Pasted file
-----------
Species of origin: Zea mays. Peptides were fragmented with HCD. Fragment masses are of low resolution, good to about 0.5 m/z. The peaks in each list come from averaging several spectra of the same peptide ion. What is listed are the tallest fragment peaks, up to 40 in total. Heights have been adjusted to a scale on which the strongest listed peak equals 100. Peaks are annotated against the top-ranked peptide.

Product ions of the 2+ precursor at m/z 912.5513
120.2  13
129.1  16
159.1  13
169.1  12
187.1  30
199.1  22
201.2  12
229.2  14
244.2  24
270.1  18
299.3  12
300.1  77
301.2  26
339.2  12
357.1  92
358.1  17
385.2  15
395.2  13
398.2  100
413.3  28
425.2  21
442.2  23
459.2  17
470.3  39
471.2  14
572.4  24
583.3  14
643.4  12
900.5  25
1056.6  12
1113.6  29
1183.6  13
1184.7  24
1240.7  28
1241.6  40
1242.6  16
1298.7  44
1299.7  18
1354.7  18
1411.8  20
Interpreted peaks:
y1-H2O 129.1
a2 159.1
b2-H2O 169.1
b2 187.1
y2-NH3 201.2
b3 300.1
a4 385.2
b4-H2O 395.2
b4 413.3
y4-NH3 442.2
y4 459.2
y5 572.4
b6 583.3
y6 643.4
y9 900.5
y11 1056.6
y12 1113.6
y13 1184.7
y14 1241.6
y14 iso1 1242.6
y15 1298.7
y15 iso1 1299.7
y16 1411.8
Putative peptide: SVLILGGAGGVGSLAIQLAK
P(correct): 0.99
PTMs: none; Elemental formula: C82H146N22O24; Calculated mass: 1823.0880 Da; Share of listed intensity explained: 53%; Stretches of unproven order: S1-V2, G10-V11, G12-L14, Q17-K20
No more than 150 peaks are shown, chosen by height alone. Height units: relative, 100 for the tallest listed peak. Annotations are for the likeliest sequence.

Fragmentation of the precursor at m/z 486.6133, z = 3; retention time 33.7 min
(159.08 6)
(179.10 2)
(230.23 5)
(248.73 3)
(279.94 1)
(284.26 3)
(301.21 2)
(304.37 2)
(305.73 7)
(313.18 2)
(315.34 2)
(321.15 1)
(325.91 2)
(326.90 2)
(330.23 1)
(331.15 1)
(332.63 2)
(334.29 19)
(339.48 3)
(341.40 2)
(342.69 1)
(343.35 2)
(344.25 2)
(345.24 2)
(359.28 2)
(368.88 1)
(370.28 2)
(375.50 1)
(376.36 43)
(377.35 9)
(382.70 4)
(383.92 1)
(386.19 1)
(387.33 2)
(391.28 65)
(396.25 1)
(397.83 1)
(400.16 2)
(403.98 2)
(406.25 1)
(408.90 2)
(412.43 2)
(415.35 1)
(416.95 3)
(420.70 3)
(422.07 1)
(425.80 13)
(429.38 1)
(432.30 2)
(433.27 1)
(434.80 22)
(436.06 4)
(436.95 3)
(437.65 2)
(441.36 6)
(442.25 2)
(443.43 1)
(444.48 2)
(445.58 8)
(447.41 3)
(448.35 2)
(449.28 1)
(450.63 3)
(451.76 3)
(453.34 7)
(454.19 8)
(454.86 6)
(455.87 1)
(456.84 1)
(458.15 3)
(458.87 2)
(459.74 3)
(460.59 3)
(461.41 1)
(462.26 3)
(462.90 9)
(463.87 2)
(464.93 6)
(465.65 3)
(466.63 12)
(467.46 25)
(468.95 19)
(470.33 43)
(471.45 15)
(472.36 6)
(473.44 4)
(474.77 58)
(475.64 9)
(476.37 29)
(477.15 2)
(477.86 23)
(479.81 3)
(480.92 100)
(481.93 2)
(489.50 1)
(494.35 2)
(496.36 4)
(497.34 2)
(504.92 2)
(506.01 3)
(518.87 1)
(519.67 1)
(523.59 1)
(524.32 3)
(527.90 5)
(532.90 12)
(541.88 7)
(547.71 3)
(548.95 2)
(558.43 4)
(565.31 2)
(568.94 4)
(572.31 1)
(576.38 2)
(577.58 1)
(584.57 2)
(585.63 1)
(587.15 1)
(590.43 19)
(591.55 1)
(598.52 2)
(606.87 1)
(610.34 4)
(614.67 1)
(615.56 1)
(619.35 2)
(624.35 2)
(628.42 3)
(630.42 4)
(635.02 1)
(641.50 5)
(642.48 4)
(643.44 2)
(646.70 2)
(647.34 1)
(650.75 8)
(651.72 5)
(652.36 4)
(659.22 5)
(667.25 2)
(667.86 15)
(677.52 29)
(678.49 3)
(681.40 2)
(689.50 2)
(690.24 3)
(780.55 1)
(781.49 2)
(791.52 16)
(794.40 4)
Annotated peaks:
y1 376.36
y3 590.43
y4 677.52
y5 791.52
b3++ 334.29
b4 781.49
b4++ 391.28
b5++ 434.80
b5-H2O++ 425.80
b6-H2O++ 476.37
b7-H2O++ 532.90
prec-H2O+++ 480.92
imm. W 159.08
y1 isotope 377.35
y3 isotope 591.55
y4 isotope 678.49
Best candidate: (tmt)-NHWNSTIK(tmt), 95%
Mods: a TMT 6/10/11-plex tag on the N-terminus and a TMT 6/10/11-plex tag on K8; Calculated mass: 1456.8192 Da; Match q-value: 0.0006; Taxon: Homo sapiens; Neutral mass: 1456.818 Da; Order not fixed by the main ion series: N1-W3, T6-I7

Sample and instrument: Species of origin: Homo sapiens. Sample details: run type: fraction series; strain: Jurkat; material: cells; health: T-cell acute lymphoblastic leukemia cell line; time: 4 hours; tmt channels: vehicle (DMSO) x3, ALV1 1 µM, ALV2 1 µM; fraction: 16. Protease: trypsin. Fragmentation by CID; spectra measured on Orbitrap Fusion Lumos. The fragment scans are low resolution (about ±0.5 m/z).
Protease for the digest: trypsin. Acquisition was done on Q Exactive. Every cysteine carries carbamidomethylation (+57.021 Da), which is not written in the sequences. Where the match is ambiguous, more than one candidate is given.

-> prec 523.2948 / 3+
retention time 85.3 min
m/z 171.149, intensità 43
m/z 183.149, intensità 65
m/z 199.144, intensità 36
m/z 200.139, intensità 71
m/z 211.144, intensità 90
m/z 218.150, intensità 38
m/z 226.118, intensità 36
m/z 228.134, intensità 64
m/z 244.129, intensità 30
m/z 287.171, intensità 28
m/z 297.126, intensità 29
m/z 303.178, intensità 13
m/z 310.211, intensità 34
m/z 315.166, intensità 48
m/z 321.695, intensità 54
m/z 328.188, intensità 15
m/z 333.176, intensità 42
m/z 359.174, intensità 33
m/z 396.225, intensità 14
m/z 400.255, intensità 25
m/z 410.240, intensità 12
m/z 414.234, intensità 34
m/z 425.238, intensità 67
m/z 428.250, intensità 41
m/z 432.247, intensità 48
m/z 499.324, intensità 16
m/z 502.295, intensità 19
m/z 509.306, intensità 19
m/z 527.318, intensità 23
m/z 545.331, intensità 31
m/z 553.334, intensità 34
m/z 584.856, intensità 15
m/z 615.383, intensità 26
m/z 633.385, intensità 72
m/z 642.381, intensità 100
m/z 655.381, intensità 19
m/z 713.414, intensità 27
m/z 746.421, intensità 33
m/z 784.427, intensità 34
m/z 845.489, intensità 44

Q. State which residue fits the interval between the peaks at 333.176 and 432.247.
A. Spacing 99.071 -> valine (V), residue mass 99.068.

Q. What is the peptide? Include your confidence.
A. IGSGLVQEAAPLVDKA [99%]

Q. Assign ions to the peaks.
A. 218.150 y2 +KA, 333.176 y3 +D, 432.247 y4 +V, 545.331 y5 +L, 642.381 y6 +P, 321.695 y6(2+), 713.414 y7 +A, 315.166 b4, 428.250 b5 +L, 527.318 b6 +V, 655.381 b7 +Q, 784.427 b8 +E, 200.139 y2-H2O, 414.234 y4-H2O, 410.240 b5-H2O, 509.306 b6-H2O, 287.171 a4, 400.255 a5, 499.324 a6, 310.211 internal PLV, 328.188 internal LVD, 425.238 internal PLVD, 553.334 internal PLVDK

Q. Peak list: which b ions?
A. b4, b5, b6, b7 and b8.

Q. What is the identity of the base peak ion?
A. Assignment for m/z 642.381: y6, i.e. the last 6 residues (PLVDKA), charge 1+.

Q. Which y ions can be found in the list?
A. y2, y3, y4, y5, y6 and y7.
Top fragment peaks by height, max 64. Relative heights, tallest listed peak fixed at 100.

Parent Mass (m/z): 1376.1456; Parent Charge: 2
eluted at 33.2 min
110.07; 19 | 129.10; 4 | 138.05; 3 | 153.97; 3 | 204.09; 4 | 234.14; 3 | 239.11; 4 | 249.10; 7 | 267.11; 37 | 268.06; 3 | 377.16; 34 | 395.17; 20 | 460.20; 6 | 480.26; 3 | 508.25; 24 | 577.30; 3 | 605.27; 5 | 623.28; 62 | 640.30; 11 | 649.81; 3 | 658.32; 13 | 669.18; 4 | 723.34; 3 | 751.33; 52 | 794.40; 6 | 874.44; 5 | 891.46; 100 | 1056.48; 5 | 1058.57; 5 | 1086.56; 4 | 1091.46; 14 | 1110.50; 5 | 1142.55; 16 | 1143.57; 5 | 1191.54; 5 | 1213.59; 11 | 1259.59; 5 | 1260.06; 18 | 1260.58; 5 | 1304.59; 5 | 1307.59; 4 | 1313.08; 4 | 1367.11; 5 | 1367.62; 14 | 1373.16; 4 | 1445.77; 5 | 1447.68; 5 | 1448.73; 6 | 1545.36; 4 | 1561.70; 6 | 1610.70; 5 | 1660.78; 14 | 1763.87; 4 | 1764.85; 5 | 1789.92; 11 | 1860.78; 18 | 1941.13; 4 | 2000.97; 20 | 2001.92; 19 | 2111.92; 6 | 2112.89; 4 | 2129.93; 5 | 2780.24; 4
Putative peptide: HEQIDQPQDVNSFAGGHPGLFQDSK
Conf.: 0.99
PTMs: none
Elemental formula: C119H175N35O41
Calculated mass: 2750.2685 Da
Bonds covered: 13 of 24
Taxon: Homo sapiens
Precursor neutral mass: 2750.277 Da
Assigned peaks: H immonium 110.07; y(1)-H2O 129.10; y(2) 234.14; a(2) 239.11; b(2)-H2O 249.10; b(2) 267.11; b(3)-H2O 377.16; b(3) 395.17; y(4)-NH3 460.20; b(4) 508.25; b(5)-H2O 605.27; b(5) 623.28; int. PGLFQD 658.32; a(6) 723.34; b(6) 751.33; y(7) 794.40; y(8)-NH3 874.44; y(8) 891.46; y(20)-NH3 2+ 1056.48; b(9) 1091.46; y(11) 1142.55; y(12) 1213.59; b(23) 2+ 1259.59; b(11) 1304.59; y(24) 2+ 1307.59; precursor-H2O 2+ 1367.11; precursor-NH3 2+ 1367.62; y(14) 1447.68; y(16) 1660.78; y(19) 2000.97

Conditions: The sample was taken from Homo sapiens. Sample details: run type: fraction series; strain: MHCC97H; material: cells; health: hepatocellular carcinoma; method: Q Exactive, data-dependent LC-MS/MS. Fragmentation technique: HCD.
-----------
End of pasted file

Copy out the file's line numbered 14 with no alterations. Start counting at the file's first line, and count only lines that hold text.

300.1  77